Stock markets are euphoric of the pandemic induced changes in the economies and businesses. In USA, the S&P 500-stock index, the most widely watched gauge, is finishing the year up more than 16 percent. The Dow Jones industrial average and the tech-heavy Nasdaq gained 7.25 percent and 43.6 percent, respectively. The Dow and S&P 500 finished at record levels despite the public health and economic crises. In India, Sensex and Nifty are up 15% in 2020.
Gary Cohn, a former Goldman Sachs executive and top economic adviser to Trump, warned that part of the stock market’s gains were prompted by large corporations benefiting from the demise of small businesses. The market’s gains have been driven largely by a handful of superstar stocks; a scenario eerily reminiscent of the dot-com era. Three of the biggest tech giants - Apple, Amazon and Microsoft -accounted for more than half of the S&P 500′s return this year. In India, conglomerate Reliance Industries was a major contributor towards the gains of benchmark indices.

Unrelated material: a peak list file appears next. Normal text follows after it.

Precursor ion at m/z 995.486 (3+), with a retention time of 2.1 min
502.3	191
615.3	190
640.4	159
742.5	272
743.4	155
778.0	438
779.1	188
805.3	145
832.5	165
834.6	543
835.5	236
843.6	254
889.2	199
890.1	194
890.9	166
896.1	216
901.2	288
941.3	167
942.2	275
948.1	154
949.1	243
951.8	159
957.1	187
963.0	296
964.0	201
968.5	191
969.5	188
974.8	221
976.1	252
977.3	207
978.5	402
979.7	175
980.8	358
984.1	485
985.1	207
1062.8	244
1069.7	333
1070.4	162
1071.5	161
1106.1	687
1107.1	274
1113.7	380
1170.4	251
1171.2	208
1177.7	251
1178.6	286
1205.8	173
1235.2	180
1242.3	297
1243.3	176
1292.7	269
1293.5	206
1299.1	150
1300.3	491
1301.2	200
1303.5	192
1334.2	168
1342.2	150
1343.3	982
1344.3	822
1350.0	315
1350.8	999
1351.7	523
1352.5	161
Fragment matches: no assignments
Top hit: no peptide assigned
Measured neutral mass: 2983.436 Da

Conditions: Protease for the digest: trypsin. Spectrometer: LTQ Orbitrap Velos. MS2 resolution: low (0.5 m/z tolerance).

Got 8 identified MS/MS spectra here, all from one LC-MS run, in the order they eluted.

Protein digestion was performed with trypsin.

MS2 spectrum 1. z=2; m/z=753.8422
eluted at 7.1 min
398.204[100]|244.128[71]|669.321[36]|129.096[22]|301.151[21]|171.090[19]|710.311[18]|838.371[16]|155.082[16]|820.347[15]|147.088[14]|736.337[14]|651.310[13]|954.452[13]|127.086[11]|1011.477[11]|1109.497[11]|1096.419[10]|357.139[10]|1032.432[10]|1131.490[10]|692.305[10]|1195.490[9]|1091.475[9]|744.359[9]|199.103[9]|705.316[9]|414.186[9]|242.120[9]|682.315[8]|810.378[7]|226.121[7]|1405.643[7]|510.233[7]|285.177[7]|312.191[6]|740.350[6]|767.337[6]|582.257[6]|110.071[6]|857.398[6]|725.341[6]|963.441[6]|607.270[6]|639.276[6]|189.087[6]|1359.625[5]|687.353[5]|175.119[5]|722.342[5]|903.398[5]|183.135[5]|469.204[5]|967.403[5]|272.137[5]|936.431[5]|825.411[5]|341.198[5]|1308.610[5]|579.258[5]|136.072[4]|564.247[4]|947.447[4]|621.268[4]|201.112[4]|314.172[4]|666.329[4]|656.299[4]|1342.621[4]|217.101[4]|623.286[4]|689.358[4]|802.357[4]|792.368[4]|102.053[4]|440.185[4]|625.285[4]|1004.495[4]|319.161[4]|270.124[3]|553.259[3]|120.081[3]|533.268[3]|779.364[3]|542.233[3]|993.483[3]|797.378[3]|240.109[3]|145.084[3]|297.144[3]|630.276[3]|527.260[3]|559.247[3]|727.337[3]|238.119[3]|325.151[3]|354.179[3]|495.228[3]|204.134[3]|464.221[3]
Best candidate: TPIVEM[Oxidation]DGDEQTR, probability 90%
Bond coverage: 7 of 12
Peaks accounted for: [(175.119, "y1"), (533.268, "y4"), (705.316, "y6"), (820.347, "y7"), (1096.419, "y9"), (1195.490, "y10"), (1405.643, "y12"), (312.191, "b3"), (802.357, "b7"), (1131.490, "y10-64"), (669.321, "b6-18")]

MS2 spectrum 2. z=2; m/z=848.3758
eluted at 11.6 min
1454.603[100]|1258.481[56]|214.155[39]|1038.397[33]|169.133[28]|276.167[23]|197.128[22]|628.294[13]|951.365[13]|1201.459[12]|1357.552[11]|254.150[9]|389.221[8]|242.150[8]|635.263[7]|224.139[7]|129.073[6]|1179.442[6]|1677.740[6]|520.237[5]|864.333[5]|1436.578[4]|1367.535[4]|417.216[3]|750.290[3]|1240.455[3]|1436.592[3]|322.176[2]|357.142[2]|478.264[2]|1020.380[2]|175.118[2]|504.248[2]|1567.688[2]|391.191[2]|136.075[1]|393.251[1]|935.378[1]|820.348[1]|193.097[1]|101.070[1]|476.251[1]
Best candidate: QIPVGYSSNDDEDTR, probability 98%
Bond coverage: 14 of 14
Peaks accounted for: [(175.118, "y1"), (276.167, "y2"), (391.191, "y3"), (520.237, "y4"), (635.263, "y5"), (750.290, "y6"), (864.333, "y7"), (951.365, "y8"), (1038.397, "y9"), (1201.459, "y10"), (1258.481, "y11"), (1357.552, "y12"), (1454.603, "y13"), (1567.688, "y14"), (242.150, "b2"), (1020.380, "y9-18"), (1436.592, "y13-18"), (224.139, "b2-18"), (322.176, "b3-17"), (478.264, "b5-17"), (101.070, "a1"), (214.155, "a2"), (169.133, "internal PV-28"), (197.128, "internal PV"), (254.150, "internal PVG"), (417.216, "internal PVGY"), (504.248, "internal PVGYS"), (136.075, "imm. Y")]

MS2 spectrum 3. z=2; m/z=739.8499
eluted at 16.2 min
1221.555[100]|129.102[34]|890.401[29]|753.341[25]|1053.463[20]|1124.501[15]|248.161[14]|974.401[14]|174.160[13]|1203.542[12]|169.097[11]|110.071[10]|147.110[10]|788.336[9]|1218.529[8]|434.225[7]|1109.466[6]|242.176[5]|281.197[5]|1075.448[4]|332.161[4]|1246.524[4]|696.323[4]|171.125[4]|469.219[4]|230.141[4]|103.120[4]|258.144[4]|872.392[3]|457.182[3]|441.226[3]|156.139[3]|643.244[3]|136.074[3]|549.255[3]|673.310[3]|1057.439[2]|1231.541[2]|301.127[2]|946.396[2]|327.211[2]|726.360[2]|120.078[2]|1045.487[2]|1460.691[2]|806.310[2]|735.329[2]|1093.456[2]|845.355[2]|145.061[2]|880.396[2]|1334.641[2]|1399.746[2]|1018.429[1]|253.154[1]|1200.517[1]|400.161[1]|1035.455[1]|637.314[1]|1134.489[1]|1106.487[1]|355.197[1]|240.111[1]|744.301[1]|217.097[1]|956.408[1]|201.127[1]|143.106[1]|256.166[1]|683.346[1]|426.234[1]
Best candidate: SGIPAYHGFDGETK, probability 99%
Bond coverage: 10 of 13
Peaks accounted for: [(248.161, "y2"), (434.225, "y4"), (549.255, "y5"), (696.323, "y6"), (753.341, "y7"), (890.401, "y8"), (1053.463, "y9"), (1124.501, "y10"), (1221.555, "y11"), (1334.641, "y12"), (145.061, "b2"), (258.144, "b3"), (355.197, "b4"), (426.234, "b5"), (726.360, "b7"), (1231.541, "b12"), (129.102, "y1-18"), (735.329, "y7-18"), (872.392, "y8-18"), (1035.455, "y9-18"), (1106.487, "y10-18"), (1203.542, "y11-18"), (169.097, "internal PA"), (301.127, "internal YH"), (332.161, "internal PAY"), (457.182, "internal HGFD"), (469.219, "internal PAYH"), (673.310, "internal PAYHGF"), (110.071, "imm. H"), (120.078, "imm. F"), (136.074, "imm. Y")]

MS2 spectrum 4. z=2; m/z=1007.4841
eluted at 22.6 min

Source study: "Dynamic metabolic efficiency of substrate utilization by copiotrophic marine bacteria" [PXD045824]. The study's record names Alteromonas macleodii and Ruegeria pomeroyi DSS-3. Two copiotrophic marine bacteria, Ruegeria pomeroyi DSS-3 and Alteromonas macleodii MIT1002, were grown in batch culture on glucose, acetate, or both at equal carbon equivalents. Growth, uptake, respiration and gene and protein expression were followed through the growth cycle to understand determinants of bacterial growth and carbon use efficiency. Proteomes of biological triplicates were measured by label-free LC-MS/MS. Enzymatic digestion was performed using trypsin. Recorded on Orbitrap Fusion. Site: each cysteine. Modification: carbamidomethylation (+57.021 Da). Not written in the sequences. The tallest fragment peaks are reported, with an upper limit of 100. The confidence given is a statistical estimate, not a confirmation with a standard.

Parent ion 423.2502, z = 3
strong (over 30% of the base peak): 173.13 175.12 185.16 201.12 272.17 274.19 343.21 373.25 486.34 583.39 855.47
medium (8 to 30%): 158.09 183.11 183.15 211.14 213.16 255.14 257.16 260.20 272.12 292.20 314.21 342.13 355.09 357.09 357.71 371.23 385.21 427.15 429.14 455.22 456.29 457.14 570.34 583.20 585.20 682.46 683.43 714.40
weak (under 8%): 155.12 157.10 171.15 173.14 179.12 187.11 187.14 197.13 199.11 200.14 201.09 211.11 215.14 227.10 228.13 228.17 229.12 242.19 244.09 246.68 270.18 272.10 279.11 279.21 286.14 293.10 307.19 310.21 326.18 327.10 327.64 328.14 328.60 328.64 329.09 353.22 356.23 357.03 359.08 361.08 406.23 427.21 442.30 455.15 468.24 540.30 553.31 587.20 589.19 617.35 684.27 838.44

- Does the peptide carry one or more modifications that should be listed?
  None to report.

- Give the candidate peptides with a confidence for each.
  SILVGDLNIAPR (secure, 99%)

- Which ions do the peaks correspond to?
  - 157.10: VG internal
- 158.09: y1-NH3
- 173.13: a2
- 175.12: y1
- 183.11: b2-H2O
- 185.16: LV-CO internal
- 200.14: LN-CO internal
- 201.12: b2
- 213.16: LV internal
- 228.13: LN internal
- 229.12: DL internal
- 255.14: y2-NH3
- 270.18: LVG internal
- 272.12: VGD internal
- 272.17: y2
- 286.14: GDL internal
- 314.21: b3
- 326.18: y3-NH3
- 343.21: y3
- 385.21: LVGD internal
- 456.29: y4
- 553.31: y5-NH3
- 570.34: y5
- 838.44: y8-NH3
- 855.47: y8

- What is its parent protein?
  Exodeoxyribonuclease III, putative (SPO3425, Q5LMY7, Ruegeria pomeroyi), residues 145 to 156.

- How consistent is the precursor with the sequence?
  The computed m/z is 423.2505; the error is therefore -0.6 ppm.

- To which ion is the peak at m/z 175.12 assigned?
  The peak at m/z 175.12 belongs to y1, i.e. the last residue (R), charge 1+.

Stock markets don't have any time to care about the growing hunger, unemployment, pain of small businesses or GDP contraction. They are piggybacking on the growing influence and growing profits of Big Tech and Big Conglomerates, to push the benchmark indices to record highs, of course with the help of generous liquidity created by the stimulus packages.
The success mantra of stock markets is "Jo Jeeta Wohi Sikandar".
(V Venkateswara Rao is an alumnus of IIM, Ahmedabad and a retired corporate professional.)